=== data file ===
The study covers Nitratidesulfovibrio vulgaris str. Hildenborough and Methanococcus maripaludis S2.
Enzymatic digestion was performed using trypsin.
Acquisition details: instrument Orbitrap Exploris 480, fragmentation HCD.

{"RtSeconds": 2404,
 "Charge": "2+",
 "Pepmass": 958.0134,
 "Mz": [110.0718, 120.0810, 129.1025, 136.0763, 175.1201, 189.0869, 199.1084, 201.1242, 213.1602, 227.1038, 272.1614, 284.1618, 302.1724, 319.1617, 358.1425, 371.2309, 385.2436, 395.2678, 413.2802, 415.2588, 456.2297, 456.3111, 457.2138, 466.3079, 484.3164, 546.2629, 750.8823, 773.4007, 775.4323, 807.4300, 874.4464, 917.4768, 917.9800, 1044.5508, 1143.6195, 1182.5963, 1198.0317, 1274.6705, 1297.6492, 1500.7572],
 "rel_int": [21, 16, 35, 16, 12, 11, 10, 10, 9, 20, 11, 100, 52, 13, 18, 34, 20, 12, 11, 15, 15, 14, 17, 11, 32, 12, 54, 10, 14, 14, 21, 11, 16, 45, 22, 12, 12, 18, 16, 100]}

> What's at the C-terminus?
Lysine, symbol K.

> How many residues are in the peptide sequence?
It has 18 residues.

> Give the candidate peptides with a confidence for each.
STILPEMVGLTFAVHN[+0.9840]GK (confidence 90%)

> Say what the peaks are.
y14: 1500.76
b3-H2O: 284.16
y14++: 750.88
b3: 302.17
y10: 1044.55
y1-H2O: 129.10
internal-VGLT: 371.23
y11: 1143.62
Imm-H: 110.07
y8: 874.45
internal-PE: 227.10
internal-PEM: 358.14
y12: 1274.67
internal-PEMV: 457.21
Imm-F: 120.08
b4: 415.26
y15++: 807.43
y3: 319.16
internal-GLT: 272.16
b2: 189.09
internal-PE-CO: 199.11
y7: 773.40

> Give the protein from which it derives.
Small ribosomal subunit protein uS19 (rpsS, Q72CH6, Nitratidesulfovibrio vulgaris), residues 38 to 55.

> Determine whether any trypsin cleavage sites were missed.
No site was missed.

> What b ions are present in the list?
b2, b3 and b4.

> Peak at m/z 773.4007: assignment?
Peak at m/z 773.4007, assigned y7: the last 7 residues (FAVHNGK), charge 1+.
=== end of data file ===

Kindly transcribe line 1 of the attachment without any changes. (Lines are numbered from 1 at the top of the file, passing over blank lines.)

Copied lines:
The study covers Nitratidesulfovibrio vulgaris str. Hildenborough and Methanococcus maripaludis S2.